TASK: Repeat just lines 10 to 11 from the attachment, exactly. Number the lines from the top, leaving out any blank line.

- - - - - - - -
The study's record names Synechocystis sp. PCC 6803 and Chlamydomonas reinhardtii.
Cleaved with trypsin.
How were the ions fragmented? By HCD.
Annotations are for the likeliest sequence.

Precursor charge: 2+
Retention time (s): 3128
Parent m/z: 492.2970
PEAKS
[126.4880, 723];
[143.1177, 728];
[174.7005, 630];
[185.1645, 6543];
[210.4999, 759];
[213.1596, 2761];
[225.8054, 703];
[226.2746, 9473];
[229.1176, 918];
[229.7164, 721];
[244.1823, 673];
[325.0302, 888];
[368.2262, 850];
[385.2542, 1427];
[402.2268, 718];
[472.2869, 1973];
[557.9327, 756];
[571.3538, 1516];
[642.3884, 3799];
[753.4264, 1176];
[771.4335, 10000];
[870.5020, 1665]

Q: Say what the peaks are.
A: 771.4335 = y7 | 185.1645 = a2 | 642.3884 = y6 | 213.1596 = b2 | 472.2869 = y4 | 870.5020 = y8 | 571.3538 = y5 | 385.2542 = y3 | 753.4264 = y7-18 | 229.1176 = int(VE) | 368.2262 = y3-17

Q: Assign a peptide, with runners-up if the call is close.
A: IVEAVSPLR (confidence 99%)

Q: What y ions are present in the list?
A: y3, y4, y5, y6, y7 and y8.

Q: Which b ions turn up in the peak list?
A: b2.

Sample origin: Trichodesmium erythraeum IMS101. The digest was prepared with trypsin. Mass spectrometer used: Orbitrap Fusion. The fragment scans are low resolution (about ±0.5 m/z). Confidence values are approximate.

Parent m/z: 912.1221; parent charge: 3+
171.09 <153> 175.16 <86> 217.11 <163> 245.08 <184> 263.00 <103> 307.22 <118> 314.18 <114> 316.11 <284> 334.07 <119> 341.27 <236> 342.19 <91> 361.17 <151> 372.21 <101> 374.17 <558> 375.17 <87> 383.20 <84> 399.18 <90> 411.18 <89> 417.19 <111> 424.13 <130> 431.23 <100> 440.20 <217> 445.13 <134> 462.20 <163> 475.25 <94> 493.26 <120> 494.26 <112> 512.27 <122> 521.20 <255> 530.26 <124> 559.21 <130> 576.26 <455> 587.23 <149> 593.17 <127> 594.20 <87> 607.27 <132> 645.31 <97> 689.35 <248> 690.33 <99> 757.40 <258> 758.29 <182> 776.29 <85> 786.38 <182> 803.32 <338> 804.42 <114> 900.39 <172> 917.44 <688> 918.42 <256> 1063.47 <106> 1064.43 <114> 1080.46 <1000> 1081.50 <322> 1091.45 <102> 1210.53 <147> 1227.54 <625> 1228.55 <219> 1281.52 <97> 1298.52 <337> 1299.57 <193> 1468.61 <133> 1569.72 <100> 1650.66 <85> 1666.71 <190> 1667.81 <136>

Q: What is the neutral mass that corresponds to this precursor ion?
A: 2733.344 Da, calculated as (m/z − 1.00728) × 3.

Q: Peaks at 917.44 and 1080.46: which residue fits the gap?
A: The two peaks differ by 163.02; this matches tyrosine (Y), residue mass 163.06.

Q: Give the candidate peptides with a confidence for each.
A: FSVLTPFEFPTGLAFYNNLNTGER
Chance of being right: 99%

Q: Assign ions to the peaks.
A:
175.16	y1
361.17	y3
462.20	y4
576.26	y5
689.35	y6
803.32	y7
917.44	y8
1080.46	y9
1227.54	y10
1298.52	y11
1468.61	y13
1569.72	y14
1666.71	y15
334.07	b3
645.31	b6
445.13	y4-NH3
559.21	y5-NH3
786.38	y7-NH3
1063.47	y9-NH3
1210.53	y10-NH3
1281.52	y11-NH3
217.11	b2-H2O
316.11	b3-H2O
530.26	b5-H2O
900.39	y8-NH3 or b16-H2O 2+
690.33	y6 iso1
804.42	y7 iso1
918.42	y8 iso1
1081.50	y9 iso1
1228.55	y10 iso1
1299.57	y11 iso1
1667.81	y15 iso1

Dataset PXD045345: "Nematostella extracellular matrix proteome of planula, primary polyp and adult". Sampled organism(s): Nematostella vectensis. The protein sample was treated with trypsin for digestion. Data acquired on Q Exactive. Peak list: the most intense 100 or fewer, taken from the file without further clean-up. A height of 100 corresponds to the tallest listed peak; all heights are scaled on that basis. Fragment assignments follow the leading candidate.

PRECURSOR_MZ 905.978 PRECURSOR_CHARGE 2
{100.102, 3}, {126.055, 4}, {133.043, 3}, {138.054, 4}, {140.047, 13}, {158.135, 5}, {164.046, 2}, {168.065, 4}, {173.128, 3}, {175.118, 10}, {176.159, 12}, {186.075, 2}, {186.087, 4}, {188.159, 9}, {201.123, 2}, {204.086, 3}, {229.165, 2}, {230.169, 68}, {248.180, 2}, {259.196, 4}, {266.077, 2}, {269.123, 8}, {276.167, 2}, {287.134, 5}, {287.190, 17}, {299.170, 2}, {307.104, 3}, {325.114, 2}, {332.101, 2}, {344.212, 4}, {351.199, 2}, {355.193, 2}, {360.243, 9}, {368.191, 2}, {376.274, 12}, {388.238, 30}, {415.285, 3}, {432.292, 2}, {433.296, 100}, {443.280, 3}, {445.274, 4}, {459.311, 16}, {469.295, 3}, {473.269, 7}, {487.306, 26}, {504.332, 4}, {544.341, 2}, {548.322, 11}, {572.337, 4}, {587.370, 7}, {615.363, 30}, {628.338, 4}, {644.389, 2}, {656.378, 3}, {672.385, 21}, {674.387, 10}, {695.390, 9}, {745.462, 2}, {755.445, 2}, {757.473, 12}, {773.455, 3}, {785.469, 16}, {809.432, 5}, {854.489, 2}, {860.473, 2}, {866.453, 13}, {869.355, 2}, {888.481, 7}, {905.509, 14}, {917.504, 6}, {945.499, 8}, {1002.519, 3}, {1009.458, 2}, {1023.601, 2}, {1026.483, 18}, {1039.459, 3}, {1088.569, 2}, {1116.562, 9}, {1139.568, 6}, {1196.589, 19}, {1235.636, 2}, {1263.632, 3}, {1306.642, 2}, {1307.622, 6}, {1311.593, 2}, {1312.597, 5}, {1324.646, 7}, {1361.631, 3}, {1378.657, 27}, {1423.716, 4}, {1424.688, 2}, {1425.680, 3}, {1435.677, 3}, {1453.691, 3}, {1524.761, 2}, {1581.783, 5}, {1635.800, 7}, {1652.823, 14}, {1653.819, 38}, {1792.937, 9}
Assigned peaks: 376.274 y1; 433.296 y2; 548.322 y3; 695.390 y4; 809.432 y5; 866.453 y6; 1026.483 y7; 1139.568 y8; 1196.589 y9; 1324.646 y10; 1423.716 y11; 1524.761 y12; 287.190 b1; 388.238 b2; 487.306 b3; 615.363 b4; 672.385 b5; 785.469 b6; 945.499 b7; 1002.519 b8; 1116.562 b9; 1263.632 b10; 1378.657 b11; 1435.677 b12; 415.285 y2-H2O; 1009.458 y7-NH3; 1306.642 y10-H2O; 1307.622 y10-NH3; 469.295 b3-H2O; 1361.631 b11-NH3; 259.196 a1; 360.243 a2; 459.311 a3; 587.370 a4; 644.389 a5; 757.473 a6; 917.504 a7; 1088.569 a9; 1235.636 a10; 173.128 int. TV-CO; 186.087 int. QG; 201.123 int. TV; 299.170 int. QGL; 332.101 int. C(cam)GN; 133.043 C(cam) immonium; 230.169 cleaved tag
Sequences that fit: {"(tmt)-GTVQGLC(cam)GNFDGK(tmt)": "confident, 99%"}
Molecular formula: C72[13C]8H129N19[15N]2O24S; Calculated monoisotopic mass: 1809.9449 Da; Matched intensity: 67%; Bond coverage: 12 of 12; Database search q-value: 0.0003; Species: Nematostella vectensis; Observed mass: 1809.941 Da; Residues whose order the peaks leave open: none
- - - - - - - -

[143.1177, 728];
[174.7005, 630];